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Maybe I'm missing the point but Ministry magazine is a waste of money - certainly on it's editorial content, what little of it there is. It seems to me that the features have little depth (fashion spreads of a clubber's wardrobe and as a lot of clubbers seem to dress the same, this is a waste of time. Like a number of specialist magazines, the cycle of features goes round and round, northwest clubs in edition 1 (for instance) would be shown again in issue 7 (I've stopped getting the magazine when I saw how quickly the repeatitive it started to become. To be fair, there have been some okay and well writen pieces within it's covers but they were few and far between and they overdo the adverts. Considering that it is a propaganda publication for The Ministry Of Sound as well as the external adverts could with the admission costs of the venues, I would say that they could easily afford to send the magazine out free of charge to it's regular customers (CD as well) as it is not a 'proper' magazine (it would also be tax efficient for them to do so - they'd still have advertising revenue and would be able to charge more due to a higher circulation. One word to sum the magazine up as it is - crap.
If you're after some decent, well written, informative articles mixed up with some hilarious topical satire then you're at the right place. It is the definitive guide to the summer and all of its events, both at home in the UK and abroad (namely Ibiza). If you're after some free stuff (and who isn't) then the CDs that come taped to the front cover are usually of a pretty good standard (of course), featuring some promising tracks (that usually go on to be instantly recognisable in the clubs) and a few great ones. This month's CD is mixed by Dave Pearce, to give you an idea of the standard. Ministry obviously have high standards to maintain, and this magazine easily meets them, fitting in perfectly alongside its great albums, record labels and clothing range. Oh, and if you're in Ibiza this summer, make sure you pick up your free copy from the clubs and bars during the day, it'll make the evening easier to plan, and helps you kill time between those waking hours of 14:30 and 23:30.
You'd expect a pretty well made mag, this being the official on-paper version of the Ministry of Sound super-club. And it is. It's journalistically good, and well made. But to be honest, it find it doesn't really satisfy me as a dance music magazine. It does run some good features on occasion, and you get a few shots of bare-chested beauties, but I have never been compelled to buy it for a feature or special article or interview. No, what I buy it for is the free cover mounted CDs, which are of a great standard. At least, they were. Back about a year or two ago, you could find one CD every 3 months or so, and they were awesome. But these days, they come on nearly every issue, and the content has certainly suffered for it. They are far inferior to the music offered by Muzik, the best of the dance mags, and although Ministry's review section is expansive, it doesn't make it a good magazine by a longshot and I think it will need a big revamp (or more likely, extra breast shots) before it picks up again.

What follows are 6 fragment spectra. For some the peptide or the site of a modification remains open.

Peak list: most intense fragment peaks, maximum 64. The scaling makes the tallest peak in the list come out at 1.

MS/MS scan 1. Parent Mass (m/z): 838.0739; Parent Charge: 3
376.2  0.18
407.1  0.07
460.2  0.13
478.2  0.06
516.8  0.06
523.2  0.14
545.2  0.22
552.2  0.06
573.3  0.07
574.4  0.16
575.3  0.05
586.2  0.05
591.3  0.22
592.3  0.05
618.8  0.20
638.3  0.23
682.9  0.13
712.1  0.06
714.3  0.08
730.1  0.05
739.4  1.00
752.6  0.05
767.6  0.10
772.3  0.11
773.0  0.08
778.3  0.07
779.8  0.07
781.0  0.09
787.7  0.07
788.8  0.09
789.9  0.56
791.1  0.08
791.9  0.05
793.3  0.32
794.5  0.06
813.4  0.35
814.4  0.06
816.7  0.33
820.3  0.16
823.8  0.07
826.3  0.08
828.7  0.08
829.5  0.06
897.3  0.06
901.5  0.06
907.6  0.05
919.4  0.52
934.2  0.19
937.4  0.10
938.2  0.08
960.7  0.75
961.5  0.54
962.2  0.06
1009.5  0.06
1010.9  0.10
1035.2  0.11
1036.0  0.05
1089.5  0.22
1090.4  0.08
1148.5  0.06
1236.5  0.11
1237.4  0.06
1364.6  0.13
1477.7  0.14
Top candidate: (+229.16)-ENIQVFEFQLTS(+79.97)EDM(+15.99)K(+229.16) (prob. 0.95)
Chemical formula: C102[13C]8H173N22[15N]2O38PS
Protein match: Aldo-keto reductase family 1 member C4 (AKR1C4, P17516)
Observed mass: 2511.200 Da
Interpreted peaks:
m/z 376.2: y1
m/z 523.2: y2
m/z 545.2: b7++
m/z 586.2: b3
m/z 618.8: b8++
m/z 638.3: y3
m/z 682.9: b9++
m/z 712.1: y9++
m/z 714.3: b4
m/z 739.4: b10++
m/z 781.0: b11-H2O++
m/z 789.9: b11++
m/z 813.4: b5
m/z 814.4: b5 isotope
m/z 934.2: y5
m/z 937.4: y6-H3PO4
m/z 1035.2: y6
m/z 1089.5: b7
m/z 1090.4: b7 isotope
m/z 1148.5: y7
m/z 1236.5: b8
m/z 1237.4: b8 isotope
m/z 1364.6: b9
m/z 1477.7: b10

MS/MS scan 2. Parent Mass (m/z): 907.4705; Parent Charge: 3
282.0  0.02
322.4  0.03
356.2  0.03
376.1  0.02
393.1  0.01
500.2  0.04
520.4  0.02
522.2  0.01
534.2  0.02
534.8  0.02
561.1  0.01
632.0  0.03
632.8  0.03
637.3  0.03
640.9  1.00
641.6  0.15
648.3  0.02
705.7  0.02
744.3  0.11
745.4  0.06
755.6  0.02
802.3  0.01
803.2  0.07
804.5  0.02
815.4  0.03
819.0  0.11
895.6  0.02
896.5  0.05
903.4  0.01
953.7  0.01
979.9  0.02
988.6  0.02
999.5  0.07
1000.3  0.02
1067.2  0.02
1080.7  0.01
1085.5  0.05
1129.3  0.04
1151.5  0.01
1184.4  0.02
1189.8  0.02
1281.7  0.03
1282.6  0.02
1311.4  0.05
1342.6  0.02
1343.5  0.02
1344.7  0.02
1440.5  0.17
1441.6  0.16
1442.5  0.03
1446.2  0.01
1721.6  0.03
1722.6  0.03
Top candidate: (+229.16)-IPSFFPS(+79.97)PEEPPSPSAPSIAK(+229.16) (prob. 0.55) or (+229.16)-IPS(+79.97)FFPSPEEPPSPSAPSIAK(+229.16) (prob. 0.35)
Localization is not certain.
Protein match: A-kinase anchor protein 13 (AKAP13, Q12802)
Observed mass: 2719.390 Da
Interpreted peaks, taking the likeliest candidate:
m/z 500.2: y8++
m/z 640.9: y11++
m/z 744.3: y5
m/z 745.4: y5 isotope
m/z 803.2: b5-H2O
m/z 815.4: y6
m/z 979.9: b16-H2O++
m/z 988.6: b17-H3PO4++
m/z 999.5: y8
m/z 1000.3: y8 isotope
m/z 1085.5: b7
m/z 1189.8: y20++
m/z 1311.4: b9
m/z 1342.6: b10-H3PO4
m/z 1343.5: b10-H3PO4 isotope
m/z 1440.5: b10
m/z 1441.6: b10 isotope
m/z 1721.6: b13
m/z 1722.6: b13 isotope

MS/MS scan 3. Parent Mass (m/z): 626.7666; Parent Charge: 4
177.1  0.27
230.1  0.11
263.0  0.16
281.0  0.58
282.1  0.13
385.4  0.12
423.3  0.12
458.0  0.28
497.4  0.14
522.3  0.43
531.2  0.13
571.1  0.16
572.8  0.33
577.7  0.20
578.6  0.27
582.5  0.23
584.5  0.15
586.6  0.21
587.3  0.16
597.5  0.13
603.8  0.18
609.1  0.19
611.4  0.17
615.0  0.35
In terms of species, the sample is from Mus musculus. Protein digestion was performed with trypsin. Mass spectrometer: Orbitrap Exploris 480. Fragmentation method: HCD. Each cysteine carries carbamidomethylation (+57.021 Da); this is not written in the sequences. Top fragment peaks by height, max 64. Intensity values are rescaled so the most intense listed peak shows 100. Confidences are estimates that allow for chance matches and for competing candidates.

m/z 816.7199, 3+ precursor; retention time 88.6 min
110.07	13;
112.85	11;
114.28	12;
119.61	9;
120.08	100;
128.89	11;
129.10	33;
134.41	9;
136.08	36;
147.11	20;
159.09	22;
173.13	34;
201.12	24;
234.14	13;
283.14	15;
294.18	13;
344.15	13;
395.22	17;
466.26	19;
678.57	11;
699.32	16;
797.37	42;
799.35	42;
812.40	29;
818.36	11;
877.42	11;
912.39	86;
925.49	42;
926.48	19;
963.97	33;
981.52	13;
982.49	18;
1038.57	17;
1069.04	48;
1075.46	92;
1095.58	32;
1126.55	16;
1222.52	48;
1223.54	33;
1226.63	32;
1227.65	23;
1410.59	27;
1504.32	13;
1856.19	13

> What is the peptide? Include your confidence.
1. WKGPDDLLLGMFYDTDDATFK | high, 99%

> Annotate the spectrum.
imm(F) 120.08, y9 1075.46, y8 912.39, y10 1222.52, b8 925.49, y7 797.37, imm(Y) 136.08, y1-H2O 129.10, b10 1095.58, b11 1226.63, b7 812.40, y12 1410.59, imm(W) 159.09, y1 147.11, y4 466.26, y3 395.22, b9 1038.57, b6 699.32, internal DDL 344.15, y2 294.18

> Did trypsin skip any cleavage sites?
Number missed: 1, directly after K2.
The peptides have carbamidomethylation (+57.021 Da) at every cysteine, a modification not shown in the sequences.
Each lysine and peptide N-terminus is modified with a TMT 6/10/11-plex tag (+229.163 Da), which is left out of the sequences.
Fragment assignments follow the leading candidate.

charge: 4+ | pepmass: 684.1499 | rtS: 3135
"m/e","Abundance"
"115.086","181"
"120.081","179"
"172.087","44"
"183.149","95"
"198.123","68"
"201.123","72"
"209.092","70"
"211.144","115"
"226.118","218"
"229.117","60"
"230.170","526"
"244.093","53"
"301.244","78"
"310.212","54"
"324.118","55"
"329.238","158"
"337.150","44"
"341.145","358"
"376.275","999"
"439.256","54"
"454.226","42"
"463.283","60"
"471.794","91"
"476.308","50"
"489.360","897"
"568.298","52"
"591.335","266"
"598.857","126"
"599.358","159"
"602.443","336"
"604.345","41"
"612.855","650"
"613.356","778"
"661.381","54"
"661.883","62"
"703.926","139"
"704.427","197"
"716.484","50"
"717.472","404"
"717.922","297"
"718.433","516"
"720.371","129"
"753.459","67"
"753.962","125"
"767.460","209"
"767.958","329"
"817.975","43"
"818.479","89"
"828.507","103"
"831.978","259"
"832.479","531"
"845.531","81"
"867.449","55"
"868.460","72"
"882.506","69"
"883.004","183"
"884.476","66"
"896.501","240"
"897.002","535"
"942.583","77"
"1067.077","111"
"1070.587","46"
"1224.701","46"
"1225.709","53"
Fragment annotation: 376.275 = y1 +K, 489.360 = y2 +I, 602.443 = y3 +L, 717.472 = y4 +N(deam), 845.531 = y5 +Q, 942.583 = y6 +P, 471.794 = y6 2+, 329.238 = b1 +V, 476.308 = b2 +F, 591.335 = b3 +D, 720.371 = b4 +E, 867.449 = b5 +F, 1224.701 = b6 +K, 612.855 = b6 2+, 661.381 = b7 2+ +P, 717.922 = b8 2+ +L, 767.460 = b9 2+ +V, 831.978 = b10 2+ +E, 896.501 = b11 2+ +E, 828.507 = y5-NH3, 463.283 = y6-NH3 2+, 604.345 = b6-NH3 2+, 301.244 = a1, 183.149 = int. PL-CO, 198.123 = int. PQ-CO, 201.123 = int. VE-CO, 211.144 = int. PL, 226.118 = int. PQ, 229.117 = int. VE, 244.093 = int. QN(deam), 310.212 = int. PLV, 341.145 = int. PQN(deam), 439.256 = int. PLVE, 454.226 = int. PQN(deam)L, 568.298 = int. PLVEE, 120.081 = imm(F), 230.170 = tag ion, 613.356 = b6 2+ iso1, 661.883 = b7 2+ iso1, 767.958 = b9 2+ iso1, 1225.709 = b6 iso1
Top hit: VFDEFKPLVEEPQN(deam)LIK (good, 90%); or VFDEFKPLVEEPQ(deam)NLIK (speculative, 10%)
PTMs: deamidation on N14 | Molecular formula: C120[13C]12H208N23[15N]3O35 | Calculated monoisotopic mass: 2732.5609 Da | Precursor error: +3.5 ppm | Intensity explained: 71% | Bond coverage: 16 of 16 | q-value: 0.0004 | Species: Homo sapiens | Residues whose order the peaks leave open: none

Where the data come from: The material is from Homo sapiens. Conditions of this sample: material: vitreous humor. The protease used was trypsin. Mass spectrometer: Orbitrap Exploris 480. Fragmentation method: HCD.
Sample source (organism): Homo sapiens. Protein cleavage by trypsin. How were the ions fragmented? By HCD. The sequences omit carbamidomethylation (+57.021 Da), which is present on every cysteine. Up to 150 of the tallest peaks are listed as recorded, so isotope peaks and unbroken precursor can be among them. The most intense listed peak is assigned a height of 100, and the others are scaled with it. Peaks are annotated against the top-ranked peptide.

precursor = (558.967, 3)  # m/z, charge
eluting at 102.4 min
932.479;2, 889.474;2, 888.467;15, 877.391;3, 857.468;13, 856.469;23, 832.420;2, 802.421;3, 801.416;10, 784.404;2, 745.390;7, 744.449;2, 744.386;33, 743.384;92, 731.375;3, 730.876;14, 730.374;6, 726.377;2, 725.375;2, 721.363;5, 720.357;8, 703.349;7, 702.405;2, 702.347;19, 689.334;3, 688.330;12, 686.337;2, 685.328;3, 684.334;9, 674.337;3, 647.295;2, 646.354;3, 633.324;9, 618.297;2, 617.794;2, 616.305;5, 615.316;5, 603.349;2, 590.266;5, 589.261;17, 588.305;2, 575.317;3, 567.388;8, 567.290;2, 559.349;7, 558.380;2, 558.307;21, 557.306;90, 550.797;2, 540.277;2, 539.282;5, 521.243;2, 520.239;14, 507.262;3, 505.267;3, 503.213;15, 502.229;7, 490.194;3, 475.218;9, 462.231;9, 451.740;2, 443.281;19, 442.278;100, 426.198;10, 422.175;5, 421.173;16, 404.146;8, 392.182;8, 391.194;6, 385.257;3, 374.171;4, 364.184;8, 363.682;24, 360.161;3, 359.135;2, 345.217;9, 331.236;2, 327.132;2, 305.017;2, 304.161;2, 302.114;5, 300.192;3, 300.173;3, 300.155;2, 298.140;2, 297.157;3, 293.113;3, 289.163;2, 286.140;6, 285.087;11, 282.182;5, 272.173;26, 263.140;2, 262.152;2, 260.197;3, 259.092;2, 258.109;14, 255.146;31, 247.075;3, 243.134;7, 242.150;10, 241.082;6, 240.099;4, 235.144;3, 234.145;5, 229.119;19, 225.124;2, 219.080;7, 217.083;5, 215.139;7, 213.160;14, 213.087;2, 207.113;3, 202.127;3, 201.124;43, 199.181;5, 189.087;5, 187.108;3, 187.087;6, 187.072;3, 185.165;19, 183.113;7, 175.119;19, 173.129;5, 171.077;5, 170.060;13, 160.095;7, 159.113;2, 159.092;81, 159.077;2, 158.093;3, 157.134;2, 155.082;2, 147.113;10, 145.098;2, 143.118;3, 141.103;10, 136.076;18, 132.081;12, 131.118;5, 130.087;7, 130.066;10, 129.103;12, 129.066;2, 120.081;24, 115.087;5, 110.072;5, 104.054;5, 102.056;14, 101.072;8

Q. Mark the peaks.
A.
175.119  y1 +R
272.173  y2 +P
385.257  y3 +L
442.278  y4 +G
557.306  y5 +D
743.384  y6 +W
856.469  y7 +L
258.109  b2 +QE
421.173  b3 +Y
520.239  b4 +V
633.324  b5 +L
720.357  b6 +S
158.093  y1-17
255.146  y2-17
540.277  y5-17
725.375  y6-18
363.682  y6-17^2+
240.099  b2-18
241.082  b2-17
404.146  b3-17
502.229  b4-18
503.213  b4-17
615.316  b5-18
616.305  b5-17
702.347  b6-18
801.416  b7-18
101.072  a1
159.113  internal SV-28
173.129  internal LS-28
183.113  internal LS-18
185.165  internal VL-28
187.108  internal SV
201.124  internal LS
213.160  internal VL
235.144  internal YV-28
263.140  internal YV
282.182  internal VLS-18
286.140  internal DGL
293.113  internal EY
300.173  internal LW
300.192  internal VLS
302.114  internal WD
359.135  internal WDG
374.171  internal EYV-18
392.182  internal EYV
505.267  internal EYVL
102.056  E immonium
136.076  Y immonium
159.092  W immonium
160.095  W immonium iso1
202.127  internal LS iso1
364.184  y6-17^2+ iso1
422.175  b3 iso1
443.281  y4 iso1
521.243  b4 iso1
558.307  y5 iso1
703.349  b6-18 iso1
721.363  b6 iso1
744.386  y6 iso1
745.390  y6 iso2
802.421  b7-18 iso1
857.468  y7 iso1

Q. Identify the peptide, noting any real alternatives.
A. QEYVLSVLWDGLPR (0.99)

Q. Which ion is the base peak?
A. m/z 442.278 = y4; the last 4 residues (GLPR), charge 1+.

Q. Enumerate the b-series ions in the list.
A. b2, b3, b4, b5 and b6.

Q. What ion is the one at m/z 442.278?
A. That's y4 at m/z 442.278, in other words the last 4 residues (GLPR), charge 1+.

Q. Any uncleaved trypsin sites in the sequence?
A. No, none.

Ministry magazine easily stands out as the best magazine in it's genre. If you enjoy clubing the listings section is the best I have seen (yes, better than Muzik) and is scattered with pictures of people on nights out. (This usually manages to spring up a few of your friends every once in a while, and just for entertainment value it is usually at the end of the night when they look a little worse for wear!) The interviews are always in depth and honest, and they deal openly with issues such as drugs, rather than sweeping them under the carpet as a lot of magazines do. The attitude of accepting that drugs and clubs go hand in hand is refreshing and while being open about this fact, they also accept that not all clubbers are 'off their heads' as a lot of the music press would have you believe. It is refreshing to see such an honest, open and - more importantly - realistic point of view. All this plus every month a free CD which usually is a full length mix but also doubles up as a CD ROM to give exclusive intervies, video and track previews. Some of the best tunes I have ever heard have come from these Cds, introducing me to bands like Mutiny UK and Presence for example. Go out and buy it... it's more than worth the cover price. *update* This months CD is the latest in the Superstar DJs collection, and probably one of the best so far, in the inimitable house syle of Danny Rampling. There really isn't anything more I can say about this CD except for it's a must have, with a very latino house feel. It includes the incredidible Pasilda and Ultra Nate's Desire. Go and get it whilst you still can!
if you go clubbing and understand club culture this is the magazine youve been waiting for. ministry has informative articles and realistic reviews every month and will guarantee a laugh, with humourous features and sections. There is a monthly update on the whereabouts of paul oakenfold, regular club listings and interviews. if you want to know whats happening and where it happening in clubland then look no further. its written by people who know the scene.if that wasnt enough, you get a free 10-12 track cd with every month. these cds are specially compiled by the likes of judge jules, jeremy healey and dave pearce, among others. on a recent purchase, i got the 'live at homelands' cd and realised songs i had been looking for in the shops for ages were on it, along with a selection of other fantastic house and trance tunes. at the risk of sounding cheesy, try it- you might like it. and hey, if you dont for any reason (you hate clubbing, you have no sense of humour ect), then be safe in the knowledge youve saved yourself a tenna in dance compilation albums.